Stacking enterprises in the Deep South

Nature’s Gourmet Farm is bringing good food to southern Mississippi

Petal, Mississippi — Ben and Beth Simmons have a lot going for them in terms of producing grassfed products and marketing to the public.

Pasture can grow here virtually year-round, rainfall is plentiful on an annual basis, and forage tonnage can be impressive. Ben can get many of his moderate-framed Red Angus steers to around 1,000 lbs. live weight, with hanging carcasses at 600 lbs., in no more than 16 months on mother’s milk and grazed forages. Continue reading “Stacking enterprises in the Deep South”

Pigs stack well with our grassfed beef

By Aaron and Melissa Miller

We’ve been raising pigs on pasture for the past 12 years. Our beef customers were asking about pork, and we decided it was a good candidate to round out our meat selection at the various markets we serve.

Pigs have become a profit center for us because we’re able to fill our delivery truck and sales trailer with a broader range of products when we go to market, making the days more profitable. Stacking pork atop our core grassfed beef business adds value without adding too much in the way of expense, including labor.

Thank you for visiting the Graze magazine website. We offer a few sample articles online, but to see the full content, order a subscription of the print magazine or order the specific back issue you are interested in. This article appeared in the January 2017 issue of Graze.

The fame and struggles of Gunthorp Farms

Gunthorp and his Durocs

Serving high-end restaurants isn’t always easy

LaGrange, Indiana — Gunthorp Farms is famous.

Superstar chefs laud the farm’s pork in big-city magazines and food publications. The name Gunthorp is all over the menu at Frontera Grill, one of Chicago’s best-known and most decorated restaurants. Big-time politicians in three states have bestowed honors, and Gunthorp Farms once provided the Thanksgiving turkey for the mayor of Chicago.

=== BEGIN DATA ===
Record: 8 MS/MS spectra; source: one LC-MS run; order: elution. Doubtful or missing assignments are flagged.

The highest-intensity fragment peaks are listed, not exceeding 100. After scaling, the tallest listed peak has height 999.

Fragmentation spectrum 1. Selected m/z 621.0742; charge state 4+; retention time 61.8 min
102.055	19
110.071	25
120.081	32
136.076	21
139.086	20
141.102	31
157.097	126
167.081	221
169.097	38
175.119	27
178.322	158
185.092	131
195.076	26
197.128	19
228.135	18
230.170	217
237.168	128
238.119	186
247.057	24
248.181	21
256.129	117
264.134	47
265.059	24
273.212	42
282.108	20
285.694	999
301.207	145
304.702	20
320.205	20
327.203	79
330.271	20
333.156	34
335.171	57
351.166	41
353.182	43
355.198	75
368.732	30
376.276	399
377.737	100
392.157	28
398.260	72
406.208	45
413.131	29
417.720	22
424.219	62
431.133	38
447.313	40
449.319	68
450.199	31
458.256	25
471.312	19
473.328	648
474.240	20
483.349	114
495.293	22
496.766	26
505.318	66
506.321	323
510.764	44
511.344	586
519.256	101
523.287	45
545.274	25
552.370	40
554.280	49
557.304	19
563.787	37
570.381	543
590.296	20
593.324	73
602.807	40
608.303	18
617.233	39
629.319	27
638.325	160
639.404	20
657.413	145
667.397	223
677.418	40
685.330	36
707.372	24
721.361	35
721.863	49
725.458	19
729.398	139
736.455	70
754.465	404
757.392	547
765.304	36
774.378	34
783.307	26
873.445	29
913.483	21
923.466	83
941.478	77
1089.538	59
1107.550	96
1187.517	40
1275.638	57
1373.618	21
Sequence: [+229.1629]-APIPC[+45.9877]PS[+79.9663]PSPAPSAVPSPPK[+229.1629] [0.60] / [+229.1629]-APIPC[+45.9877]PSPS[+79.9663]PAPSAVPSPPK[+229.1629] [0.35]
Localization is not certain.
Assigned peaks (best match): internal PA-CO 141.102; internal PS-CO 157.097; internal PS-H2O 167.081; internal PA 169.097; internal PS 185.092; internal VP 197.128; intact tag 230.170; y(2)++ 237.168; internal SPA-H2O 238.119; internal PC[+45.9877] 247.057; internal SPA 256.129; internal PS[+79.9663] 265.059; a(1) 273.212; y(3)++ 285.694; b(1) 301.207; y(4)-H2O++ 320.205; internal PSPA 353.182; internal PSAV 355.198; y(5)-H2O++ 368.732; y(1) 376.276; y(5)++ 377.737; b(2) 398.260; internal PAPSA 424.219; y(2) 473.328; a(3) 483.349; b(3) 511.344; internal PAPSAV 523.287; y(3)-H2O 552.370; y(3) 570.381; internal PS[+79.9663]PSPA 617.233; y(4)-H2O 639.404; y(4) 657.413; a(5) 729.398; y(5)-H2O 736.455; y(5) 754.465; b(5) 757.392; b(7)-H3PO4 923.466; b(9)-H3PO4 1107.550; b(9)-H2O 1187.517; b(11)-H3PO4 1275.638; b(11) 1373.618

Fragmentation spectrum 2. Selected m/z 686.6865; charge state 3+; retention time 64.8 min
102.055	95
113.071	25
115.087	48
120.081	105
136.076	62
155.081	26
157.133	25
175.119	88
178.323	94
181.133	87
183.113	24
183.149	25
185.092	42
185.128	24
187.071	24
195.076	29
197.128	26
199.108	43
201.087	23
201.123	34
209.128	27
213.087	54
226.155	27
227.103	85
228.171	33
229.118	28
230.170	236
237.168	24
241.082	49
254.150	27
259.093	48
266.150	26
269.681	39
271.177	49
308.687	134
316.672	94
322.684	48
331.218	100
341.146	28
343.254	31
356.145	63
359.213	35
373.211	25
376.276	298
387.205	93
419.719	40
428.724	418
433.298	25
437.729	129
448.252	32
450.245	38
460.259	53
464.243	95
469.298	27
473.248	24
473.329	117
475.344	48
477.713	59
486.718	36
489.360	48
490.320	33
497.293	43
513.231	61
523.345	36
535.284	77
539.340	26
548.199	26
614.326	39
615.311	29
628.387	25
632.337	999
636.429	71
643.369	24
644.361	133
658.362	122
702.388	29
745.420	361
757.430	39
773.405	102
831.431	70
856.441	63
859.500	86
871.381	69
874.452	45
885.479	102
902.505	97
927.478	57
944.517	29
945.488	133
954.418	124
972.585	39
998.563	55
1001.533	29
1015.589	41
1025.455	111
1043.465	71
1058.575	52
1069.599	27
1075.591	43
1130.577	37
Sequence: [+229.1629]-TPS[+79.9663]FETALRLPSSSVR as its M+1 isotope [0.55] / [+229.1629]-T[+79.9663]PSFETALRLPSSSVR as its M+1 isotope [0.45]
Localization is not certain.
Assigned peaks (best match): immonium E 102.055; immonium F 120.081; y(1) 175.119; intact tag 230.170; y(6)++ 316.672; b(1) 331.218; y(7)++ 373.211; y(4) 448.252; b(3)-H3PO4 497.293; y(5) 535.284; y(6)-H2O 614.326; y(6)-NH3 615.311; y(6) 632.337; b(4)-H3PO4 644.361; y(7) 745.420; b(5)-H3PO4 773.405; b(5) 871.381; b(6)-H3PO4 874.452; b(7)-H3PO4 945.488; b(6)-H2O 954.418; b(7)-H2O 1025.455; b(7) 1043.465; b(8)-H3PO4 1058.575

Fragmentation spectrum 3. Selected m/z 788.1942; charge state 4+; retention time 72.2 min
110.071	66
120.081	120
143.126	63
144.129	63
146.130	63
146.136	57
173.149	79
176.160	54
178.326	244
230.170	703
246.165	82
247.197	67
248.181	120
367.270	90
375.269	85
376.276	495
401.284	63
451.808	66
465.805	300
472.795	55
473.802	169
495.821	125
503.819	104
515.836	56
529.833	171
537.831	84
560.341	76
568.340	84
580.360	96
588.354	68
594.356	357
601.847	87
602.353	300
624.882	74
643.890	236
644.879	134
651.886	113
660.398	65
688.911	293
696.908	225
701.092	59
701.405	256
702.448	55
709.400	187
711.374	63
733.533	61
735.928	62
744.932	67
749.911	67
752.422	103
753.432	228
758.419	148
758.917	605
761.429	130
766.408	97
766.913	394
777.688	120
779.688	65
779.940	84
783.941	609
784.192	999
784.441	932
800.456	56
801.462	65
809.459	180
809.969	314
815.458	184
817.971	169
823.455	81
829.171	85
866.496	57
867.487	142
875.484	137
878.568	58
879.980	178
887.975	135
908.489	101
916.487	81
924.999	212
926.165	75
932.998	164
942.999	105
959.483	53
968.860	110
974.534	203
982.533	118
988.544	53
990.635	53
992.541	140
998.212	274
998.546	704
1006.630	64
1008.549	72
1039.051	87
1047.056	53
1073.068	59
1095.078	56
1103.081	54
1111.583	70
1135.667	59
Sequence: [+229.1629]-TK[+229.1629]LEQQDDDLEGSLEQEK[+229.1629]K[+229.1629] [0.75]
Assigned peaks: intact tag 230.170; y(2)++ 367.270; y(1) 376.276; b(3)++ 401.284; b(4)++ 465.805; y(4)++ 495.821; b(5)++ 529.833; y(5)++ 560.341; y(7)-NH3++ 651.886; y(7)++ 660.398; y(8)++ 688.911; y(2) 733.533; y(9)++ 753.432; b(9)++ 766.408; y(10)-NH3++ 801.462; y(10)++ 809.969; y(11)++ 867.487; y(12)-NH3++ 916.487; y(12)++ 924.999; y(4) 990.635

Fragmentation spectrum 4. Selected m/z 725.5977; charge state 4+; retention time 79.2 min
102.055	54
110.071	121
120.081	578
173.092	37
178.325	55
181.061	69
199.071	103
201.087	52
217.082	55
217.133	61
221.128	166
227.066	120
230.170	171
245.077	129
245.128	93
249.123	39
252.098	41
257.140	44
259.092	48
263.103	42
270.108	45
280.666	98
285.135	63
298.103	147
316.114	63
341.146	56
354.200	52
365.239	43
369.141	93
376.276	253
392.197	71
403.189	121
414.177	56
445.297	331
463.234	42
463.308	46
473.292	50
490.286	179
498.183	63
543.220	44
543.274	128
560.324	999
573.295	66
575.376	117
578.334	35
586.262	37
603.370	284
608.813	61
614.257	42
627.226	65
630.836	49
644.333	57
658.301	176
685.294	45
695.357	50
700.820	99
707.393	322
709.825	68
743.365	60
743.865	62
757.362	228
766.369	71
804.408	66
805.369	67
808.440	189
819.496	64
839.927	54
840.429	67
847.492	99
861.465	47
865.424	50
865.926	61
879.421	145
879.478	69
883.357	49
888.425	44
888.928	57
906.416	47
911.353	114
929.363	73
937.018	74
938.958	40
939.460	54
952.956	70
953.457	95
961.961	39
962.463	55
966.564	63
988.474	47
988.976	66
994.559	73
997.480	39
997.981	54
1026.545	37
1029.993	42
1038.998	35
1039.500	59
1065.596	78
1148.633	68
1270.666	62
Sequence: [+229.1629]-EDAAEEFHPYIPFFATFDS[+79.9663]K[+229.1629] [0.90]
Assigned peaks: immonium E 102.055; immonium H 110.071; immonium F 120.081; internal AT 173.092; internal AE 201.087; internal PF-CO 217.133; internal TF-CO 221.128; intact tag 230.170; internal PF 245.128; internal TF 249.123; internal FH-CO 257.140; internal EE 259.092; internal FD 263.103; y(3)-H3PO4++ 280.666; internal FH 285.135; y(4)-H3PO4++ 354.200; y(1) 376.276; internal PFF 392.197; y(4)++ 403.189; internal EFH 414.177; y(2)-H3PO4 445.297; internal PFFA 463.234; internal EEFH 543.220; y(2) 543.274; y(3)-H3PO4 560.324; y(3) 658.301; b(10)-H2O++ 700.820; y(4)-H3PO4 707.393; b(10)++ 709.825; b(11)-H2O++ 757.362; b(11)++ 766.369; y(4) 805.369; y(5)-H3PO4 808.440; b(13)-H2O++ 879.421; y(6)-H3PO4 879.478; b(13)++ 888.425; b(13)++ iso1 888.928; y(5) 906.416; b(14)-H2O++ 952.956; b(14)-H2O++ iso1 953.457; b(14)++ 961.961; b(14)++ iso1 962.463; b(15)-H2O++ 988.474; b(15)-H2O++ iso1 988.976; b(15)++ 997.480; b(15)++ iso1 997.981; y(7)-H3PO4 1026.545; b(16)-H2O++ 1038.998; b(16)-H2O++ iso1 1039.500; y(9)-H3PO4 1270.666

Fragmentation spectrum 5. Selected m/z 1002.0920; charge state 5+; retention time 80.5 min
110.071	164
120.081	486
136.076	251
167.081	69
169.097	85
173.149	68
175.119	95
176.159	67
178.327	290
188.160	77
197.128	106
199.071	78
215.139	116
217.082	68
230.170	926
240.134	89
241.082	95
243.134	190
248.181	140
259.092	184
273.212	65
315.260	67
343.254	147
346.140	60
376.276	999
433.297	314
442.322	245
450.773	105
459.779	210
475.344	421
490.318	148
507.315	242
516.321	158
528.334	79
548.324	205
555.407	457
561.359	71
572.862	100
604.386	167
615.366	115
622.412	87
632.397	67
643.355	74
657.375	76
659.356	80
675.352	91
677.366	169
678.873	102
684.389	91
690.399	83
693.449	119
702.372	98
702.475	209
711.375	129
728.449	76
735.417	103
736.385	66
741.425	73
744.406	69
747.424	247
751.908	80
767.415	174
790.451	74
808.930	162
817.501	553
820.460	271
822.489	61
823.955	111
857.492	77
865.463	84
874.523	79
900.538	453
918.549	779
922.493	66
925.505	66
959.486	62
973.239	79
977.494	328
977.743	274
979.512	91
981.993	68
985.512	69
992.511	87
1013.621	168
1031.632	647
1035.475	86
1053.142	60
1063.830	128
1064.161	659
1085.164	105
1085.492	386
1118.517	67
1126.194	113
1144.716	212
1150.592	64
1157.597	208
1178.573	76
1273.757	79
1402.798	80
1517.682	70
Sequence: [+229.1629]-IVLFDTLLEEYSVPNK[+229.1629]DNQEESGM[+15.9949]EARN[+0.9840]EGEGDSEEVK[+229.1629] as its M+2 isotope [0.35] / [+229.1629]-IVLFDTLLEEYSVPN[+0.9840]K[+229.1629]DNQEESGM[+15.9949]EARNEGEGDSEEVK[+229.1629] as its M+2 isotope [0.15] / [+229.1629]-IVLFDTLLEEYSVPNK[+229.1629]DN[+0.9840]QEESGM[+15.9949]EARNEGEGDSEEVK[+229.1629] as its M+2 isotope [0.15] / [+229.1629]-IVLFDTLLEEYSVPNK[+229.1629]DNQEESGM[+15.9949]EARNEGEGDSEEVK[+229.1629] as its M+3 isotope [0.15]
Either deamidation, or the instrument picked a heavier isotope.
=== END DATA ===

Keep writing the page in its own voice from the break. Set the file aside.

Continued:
In 2013 the farm raised close to 150,000 chickens, 10,000 turkeys, 12,000 ducks and more than 2,000 of its signature hogs on pasture, with the majority of that production going to restaurant and grocery customers in and around Chicago, Detroit and Indianapolis. Gunthorp is one of the best-known and most desired high-end meats brands in the Upper Midwest and perhaps the entire country. Continue reading “The fame and struggles of Gunthorp Farms”

Trees and pasture can grow together

Pigs graze in the woods

Silvopasture important part of diversified Forks Farm grazing

By Tracy Frisch
Orangeville, Pennsylvania—
For many graziers, the woodlot is a place where the livestock end up when they break through the fence. For others, it’s a poorly managed shade lounge for hot summer afternoons. For John Hopkins, trees represent a natural extension of his pasture management.

And woodlot management. At Forks Farm, tree lots are viewed as something more than providers of summer shade and winter shelter. They are valued for providing diversity and complexity to the farm’s grazing program. And the grazing stock are viewed as improving the quality and market value of the trees by controlling competing weeds and brush. Continue reading “Trees and pasture can grow together”

Changing behavior through genetics

By Jim Van Der Pol, Kerkhoven, Minnesota — As was noted in the last issue, changes we have made in our equipment, building layout, and feed production seem to have helped with our hog behavior and health problems. Feed production adds more work, while the equipment (pens) and building layout are small additional capital costs that allow us to work more effectively. Yet we have not entirely solved our problems, and we do not want to spend a lot more money and time adjusting our management and facilities to the hogs.

So we have a question: What could we change about hog behavior through genetics? Continue reading “Changing behavior through genetics”

How much forage can a non-ruminant handle?

With high grain prices the new reality, it’s time to find out

By Jim Van Der Pol Kerkhoven, Minnesota — For years we have fed a little hay in winter to gestating sows by throwing a small bale in their bedding every few days. This is no big deal, especially when compared to the summer pasturing we have been doing for decades. Grain has long remained the major part of the winter gestation ration.

But with major changes afoot with fuel and grain prices, we have decided to look closely and critically at forages with an eye to building a pig production practice that will be more durable going into the future. Sows are the place to start, as their systems seem to handle forage well, and we perceive that they benefit from it. Continue reading “How much forage can a non-ruminant handle?”